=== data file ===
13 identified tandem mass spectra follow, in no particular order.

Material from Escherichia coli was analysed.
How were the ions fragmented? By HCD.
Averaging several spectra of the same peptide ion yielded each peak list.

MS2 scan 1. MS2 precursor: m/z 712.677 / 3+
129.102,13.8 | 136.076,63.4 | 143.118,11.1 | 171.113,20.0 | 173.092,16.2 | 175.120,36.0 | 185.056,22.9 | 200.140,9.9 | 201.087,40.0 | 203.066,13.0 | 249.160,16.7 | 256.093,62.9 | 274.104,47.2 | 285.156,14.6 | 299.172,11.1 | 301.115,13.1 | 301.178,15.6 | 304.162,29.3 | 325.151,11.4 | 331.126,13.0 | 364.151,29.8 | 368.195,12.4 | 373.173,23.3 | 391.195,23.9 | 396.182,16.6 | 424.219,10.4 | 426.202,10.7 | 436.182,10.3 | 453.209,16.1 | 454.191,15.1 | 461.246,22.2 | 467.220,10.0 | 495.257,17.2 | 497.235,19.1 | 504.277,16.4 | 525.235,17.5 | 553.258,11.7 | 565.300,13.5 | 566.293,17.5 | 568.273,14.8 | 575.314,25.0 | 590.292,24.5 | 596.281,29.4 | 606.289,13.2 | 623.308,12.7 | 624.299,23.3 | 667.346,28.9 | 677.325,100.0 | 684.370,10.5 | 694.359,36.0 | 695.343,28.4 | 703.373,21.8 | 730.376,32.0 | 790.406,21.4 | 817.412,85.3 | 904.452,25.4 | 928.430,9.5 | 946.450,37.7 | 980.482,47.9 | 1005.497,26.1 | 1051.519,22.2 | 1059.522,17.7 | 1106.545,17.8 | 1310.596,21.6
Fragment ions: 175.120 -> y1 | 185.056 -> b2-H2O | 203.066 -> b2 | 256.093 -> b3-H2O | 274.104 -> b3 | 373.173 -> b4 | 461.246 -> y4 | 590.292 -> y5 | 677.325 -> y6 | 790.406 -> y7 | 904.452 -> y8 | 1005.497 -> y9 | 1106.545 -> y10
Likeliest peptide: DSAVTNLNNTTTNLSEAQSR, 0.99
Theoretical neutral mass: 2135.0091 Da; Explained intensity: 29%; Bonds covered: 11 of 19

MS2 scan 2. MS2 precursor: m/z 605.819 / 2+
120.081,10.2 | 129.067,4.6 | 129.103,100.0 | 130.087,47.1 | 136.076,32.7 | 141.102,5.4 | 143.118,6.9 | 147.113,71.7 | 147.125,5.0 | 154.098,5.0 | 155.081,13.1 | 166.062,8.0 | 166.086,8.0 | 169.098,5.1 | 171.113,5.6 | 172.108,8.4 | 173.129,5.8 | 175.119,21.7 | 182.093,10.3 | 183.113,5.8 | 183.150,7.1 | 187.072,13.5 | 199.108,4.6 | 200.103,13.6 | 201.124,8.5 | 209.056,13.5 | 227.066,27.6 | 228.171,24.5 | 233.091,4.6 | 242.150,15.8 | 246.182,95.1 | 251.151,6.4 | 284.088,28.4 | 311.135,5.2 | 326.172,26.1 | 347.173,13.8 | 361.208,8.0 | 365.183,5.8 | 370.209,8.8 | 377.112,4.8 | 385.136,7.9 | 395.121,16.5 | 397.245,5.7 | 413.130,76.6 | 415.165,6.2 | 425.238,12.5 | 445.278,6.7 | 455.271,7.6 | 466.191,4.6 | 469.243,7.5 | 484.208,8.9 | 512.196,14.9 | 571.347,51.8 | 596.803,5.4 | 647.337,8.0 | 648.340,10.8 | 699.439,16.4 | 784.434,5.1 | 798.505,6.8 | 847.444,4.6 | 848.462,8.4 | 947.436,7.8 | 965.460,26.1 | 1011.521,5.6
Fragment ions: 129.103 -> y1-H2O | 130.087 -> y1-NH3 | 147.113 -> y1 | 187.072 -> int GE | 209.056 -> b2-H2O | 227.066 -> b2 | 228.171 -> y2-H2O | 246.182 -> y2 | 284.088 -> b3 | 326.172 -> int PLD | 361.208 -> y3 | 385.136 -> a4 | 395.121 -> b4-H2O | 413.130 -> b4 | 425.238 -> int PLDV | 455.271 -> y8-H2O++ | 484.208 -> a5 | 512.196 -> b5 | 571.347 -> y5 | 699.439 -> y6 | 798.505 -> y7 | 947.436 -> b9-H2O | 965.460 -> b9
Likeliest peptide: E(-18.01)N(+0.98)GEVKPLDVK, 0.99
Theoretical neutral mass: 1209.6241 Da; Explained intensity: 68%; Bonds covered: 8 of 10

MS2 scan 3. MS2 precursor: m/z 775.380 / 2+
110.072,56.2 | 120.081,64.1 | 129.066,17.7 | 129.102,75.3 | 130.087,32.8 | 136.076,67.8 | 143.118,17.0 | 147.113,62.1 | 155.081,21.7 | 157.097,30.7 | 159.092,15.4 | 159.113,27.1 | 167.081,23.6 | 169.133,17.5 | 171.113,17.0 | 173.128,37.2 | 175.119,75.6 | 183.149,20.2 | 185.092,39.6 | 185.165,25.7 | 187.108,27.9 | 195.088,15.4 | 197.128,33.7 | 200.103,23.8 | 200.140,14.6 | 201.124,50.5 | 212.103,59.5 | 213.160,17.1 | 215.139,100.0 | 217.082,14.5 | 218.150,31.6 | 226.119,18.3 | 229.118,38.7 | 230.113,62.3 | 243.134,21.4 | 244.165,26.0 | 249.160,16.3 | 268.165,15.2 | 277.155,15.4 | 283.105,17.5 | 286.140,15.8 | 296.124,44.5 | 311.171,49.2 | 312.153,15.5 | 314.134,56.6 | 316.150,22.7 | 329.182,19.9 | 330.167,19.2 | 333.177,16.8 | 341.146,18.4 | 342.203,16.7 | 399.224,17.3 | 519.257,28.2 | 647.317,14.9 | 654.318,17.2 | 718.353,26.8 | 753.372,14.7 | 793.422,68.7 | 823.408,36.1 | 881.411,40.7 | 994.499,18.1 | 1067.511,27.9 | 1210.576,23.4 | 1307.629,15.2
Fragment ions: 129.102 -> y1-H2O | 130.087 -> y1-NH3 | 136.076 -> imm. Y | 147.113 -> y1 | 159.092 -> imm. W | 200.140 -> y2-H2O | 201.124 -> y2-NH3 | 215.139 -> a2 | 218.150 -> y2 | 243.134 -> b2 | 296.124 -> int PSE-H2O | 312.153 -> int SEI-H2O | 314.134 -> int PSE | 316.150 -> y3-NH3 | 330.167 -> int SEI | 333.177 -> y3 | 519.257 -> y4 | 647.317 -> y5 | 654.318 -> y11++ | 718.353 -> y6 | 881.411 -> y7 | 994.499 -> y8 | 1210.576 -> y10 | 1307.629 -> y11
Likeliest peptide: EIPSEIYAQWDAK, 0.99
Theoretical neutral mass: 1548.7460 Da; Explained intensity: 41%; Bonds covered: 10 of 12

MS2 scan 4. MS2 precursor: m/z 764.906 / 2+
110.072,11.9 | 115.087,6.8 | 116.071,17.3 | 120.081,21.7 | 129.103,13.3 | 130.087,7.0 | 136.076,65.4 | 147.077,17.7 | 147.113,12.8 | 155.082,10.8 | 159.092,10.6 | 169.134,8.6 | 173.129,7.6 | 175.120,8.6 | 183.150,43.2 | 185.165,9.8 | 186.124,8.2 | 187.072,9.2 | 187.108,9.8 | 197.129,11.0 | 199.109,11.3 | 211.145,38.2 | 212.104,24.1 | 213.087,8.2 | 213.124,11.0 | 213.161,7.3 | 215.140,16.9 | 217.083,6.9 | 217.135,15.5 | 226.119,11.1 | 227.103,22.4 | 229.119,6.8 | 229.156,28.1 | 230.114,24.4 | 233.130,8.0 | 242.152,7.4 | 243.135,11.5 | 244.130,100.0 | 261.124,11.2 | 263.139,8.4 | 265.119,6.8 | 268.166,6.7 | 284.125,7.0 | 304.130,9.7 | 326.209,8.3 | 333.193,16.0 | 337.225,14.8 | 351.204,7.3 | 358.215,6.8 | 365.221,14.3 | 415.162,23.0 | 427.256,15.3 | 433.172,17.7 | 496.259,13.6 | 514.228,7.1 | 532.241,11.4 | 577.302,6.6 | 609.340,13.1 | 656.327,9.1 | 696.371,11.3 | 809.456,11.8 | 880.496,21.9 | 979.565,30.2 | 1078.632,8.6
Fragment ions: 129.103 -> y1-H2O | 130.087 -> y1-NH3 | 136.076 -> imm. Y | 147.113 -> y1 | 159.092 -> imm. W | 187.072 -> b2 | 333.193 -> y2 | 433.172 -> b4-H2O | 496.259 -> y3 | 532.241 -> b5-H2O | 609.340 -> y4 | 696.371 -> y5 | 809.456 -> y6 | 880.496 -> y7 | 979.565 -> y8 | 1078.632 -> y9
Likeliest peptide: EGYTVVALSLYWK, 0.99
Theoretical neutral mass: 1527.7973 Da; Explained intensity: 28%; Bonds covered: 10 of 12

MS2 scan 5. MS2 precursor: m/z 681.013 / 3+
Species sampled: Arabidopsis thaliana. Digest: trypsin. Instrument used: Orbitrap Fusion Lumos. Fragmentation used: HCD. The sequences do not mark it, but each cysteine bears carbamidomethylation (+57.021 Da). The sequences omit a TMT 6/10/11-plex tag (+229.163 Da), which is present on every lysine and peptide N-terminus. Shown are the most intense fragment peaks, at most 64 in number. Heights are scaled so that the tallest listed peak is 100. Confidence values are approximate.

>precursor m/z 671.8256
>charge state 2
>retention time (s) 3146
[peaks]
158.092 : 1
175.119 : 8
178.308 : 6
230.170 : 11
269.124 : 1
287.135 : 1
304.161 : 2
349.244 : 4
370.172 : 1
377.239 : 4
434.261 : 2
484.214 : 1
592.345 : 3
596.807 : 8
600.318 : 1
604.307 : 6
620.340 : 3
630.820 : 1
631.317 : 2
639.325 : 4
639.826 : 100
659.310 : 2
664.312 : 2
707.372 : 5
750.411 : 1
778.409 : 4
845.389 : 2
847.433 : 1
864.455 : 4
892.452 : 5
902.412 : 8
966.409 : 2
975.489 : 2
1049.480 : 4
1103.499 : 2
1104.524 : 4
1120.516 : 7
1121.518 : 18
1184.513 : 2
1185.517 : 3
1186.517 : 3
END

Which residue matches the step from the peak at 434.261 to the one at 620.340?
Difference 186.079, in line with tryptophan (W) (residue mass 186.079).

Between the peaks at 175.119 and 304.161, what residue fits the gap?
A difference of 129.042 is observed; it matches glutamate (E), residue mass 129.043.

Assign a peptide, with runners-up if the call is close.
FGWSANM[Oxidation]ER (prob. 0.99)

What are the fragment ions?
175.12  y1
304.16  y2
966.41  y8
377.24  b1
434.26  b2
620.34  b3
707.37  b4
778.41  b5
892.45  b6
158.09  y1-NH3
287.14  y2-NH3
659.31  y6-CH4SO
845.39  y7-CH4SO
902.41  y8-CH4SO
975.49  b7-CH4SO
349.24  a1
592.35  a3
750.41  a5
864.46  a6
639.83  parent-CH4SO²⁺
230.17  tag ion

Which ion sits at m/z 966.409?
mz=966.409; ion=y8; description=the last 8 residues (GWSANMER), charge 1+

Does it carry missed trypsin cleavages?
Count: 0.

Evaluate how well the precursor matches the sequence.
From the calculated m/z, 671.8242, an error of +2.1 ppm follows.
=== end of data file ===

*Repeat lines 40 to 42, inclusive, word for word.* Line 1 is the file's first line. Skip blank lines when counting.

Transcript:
377.239 : 4
434.261 : 2
484.214 : 1